[0:09:41.4] JW: For the most part, it’s abstracted away and you can make a lot of assumptions about what’s going on and when the event loop is invoked. You do have kind of this like, process next tick that you can look at with a Node.js and everything runs on this one process.
If you want to stop every phase within the event lop, some faces deal with timeouts, deal with looking at the callback queue and a few other spots on the event loop that kind of deal more with how we handle responses from IO.
If you wanted to, there’s core library support for stopping the event loop, printing out, logging, some information, certain points within the event loop but otherwise, I think it’s just there to let you know that there is something running, continuously just to read from a queue, just to feed of this information to other systems, other services and then put whatever callbacks into a queue and handle them as they come in.
[0:10:38.3] JW: You should never do this I think, but have you ever come across a use case for manipulating the event queue that wasn’t debugging?
[0:10:44.6] VA: I haven’t personally, but I see that there’s reason if you need to.
[0:10:49.8] DA: Just to really channel some dark magic. If you’re able to do that, I don’t know.
[0:10:54.1] VA: I think the debugging functionality is really nice but I can’t – I want to think of a reason for actually just cutting of the event queue and manipulating that, meta manipulating that in an actual business use case.
[0:11:07.3] DA: It’s interesting while you’re reading about like framework development and like how they handle so many synchronous processing. You know, looking at Dan Abramov’s tweets and how he’s explaining that there’s no guarantees about how anything is processed or even if it can be processed more than once and I’m like, what does this mean? This is a computer, I thought you understand what’s going to happen but I don’t know, there’s some kind of tradeoff’s that they’ve made for performance and what not that cause black magic to be done.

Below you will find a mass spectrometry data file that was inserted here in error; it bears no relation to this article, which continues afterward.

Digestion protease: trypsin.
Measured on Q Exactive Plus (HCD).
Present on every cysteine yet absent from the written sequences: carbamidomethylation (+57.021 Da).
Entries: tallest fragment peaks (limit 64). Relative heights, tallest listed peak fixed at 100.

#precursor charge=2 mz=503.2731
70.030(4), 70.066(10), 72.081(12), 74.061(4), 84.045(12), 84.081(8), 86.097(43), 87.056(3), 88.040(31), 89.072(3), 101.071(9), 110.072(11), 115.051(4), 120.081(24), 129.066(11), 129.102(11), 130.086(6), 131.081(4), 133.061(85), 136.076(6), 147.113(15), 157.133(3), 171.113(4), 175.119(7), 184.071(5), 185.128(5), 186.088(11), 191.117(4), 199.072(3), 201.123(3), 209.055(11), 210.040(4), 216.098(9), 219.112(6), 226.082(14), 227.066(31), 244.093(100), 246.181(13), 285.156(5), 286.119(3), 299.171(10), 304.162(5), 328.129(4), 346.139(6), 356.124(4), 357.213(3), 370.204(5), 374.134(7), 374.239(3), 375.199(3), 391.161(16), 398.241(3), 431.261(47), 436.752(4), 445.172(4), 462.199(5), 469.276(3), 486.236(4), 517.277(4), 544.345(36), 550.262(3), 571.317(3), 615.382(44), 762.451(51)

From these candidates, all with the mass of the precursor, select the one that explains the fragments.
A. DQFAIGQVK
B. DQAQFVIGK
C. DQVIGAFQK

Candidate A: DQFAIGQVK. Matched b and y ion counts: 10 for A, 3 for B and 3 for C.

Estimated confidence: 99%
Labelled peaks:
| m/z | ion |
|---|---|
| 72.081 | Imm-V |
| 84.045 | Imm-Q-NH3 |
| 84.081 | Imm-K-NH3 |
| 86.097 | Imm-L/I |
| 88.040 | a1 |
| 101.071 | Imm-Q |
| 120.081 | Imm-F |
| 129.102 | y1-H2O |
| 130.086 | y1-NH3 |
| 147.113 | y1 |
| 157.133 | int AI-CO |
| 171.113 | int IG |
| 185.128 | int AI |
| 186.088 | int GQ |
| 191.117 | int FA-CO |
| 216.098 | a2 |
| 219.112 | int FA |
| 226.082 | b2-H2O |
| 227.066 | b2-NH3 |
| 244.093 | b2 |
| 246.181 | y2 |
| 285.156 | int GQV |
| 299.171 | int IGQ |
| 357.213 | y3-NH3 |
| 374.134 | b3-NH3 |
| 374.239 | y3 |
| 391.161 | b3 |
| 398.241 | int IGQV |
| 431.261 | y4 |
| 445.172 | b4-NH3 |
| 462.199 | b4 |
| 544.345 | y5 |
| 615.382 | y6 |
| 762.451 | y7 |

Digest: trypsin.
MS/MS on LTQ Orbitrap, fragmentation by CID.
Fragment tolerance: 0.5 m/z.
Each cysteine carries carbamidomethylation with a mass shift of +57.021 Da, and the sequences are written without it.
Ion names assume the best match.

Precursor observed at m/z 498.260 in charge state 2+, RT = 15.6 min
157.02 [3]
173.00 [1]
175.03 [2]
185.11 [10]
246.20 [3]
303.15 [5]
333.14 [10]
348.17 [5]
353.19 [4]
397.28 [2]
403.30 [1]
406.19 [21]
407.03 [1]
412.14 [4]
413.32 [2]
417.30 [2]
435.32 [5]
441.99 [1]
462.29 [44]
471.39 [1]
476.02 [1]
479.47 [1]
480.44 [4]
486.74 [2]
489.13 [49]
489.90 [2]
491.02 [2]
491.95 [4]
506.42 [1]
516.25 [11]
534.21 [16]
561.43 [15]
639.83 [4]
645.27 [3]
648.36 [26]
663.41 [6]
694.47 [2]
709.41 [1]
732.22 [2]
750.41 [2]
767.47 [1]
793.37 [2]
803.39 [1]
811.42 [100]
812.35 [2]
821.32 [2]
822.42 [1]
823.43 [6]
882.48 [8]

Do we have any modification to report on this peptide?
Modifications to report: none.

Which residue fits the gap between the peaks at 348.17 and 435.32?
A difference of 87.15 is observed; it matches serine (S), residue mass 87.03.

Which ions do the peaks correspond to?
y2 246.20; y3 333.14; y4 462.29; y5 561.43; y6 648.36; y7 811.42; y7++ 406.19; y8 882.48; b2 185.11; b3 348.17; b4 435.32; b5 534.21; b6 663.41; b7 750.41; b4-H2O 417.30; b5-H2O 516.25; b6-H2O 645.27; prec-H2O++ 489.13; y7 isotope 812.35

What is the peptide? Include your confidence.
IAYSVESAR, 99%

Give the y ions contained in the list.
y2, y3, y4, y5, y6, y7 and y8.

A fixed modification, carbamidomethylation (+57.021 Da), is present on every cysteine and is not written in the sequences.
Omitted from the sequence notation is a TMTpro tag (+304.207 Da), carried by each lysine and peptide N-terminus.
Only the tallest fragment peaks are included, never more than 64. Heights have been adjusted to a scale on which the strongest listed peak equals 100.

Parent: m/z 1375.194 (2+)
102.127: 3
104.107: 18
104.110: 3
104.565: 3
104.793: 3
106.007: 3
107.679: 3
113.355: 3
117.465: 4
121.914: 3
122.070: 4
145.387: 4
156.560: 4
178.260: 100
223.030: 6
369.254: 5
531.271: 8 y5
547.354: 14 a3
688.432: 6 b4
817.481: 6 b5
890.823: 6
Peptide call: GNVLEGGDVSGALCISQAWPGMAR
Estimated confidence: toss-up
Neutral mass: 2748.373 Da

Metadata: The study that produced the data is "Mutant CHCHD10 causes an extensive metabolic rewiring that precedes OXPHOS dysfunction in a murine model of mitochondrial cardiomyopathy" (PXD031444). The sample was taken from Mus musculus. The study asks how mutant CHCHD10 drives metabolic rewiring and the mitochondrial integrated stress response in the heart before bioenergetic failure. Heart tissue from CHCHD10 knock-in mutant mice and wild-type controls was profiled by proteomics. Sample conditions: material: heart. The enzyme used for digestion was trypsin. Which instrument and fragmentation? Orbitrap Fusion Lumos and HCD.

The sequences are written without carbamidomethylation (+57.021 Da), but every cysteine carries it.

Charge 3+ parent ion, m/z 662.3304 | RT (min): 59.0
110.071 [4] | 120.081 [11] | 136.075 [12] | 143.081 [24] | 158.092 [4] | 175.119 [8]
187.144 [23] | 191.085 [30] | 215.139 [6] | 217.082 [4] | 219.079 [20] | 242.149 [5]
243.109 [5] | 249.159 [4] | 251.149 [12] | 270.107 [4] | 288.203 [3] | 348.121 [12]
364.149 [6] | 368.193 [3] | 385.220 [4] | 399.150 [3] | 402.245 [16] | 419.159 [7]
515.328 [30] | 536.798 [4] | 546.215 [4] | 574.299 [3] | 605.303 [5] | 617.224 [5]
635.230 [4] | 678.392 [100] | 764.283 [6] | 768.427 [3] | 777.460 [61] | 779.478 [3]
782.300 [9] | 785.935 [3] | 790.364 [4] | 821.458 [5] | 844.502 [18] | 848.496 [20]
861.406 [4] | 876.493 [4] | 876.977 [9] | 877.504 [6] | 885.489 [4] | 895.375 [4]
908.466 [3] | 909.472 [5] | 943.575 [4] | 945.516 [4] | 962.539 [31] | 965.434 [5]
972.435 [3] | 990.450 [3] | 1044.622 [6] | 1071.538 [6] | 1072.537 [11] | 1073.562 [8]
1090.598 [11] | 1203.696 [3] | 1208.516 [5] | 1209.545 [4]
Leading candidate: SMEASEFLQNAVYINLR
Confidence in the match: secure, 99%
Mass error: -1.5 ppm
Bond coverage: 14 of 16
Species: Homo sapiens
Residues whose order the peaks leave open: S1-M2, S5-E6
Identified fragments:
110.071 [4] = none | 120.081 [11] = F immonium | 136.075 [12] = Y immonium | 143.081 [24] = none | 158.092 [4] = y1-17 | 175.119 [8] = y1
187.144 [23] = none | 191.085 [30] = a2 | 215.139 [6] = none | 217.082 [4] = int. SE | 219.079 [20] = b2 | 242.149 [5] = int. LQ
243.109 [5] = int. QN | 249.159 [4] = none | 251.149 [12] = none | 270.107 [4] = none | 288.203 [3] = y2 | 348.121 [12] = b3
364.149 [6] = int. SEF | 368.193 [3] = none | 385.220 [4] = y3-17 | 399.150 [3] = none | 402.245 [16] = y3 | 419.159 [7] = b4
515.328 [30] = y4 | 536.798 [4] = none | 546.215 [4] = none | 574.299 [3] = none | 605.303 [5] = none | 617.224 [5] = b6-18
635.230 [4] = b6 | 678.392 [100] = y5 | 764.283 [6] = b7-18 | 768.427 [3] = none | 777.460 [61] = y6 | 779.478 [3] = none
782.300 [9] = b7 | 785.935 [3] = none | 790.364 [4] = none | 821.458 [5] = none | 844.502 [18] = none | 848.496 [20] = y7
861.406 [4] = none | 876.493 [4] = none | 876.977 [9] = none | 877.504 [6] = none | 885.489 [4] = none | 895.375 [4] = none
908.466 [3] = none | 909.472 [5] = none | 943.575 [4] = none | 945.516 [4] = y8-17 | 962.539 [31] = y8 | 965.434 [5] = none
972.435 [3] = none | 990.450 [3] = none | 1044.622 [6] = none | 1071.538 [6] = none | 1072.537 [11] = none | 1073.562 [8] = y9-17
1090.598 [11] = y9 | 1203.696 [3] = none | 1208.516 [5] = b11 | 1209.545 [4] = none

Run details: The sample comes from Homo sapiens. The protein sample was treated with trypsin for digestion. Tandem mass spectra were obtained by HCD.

[0:11:36.9] JW: Sometimes you see these same issues on the browser if you’re trying to render some UI component and maybe that depends on some other asynchronous request or another component being rendered. Sometimes you – there’s just not in sync. Sometimes you just get one, component rendered without the actual content.
You actually need to invoke a new phase of the event loop to run in order to get that new component to render. There are Node packages that are designed really well to handle these issues but there is always going to be an issue. There’s always going to be some new used case that hasn’t been thought of some edge case and then there is going to be someone out there writing a tutorial on how to dig deeper and to messages sent loop.
[0:12:17.0] DA: Do the things that you shouldn’t do. Stay away from the event loop, Vick. I know what, I am doing something today. I don’t know. Are there any differences that you should consider or keep in mind between the event loop and in your browser versus in note itself in the runtime?
[0:12:35.1] JW: For the most part because it’s still using the VA engine from Google’s Chrome’s browser, there are a lot of similarities for the most part. You would expect it to run pretty much the same, but what’s nice about Node is that you have some connection with your file system and the IO with node could be another API. It could be just directly communicating with the database on your computer. That is something that you may not be dealing with in your browser.
And so, there are going to be new issues, new types of callbacks you are going to receive that you don’t normally get on just a normal webpage.